Photo © Monica Wright
After my talk, a number of people came up to me to congratulate me and thank me for providing this experience to the children of our community.  But I don't consider myself a visionary.  The effects of spending time adventuring outside have been analyzed extensively,  and the findings show an overall positive change for both individuals and groups.  The most compelling effect is a reduction in stress, a benefit that I would argue is quite important for teenagers.  I thought it was fitting that I came across this article today.  It is yet another study that shows that people who hike are happier.

Thanks to Chewonki for asking me to speak and feeding all of us a wonderful (and local) meal.  But especially,  thanks for making the commitment to work with RSU 1 for at least the next ten years, touching  the lives of as many as 1,500 kids from our community.  It's an exciting time to be teaching at RSU 1, but maybe even a more exciting time to be a student here!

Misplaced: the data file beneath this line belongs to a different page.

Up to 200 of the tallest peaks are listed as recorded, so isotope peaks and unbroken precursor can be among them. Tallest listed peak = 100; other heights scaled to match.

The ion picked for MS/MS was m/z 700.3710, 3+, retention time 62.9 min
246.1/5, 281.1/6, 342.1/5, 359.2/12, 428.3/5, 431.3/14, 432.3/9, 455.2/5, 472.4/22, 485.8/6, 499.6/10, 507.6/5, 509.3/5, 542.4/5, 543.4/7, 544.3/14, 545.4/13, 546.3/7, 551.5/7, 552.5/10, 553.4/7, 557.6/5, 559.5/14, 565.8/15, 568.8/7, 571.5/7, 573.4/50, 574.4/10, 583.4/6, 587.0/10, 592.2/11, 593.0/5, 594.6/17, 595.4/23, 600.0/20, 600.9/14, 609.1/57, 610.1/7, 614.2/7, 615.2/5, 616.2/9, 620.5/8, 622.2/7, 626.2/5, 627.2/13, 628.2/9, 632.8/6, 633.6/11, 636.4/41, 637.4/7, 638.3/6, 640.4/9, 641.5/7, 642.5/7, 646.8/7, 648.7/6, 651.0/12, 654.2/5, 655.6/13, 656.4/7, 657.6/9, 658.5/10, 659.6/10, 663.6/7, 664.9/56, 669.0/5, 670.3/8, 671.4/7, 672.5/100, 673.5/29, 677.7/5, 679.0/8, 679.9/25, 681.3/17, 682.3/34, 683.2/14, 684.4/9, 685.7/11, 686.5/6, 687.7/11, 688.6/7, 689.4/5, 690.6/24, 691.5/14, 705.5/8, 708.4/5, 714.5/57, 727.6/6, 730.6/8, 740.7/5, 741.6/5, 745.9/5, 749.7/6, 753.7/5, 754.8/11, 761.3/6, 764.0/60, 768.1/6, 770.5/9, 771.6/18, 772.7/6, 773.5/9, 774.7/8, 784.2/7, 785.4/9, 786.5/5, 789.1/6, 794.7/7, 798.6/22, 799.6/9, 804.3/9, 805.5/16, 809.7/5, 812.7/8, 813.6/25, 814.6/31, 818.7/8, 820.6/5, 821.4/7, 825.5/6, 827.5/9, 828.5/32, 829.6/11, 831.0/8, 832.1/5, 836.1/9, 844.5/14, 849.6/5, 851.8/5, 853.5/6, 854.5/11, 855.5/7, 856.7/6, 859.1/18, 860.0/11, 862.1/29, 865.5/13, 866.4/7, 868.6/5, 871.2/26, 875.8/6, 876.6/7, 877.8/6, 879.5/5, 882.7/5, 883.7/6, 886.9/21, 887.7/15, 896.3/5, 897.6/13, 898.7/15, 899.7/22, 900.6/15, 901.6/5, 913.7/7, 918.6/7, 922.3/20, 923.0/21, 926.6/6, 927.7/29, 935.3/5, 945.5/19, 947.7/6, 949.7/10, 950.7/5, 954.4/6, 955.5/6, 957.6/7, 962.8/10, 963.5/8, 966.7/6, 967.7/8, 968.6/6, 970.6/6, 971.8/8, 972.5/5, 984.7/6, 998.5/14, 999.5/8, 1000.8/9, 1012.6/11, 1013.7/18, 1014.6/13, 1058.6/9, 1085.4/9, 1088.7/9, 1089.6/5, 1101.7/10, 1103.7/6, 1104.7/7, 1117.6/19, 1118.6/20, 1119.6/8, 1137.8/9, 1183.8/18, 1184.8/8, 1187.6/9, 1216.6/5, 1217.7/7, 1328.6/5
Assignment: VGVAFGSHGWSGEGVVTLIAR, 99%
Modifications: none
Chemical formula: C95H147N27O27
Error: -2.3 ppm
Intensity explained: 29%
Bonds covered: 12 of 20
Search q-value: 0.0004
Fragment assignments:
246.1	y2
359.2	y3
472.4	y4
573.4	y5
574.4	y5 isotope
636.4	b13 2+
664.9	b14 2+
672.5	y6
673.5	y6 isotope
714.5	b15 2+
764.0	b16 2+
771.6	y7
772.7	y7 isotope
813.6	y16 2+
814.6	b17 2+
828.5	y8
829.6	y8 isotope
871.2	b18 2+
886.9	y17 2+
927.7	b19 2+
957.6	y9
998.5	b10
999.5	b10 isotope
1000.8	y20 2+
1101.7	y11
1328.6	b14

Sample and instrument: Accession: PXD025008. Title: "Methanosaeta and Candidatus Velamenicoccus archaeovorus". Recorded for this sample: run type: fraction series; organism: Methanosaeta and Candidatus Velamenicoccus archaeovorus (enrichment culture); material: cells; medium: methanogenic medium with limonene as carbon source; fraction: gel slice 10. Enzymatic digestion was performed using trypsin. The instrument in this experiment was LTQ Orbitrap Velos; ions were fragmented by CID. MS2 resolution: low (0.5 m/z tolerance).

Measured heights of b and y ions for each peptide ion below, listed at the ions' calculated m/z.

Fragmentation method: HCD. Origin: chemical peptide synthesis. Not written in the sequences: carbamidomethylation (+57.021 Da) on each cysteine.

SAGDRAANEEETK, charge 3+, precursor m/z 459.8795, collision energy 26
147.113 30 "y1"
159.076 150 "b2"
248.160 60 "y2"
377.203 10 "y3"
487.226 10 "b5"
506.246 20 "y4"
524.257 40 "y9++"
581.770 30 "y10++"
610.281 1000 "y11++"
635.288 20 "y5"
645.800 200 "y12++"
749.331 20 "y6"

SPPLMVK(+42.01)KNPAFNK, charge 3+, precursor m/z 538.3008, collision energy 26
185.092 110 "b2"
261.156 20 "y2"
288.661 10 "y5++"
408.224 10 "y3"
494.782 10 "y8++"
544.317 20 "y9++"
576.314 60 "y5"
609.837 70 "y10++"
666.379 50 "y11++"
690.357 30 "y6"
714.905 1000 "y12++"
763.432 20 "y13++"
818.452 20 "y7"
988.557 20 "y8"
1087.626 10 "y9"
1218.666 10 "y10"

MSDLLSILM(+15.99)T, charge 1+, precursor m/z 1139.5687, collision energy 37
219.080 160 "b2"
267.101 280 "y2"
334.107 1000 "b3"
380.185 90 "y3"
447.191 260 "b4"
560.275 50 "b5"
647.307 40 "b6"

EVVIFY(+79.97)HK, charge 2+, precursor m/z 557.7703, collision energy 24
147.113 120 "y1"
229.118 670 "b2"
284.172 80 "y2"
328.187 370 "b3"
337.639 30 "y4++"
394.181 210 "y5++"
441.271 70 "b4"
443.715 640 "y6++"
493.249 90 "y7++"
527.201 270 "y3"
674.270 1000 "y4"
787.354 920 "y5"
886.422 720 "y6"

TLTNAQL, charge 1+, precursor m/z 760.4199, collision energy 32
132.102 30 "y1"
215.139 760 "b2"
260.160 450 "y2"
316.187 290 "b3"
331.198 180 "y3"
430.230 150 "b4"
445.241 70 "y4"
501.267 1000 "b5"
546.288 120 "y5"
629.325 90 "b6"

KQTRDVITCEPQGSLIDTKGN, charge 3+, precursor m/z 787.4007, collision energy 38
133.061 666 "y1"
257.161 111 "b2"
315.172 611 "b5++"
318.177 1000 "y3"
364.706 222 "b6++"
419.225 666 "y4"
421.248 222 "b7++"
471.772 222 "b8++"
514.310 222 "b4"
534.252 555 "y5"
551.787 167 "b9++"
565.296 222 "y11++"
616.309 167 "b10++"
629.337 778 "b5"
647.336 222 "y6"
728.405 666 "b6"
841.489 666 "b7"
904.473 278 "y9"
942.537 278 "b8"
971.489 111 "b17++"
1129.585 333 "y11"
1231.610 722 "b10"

Photo © Lawrence Kovacs
Photo © Lawrence Kovacs

Photo © Monica Wright

Wednesday, September 24, 2014

Week One

Crossing Hockamock Bay

Photo © Lawrence Kovacs

Week One of FLOW has come and gone, and the verdict is in:

It was a huge success.  

In the words of one student, "This wasn't a ten out of ten -- It was a TWELVE out of ten."  Another asked, "Can we just do school out here all the time?"  All of the chaperones shared the same sentiment; this week was amazing.

A lot happened out on the water.  We learned all the intricacies of camp craft -- setting up tents, building fires, cooking, sleeping warm. We also learned skills like reading charts, using compasses, loading and paddling canoes, and how to use the Big Dipper to find the North Star.  We completed lessons from the "Water Is Life" curriculum, continuing to analyze the status of Earth's fresh water supply.  But by my estimation, the greatest learning by far was personal.

Enjoying the day's last light
Photo © Monica Wright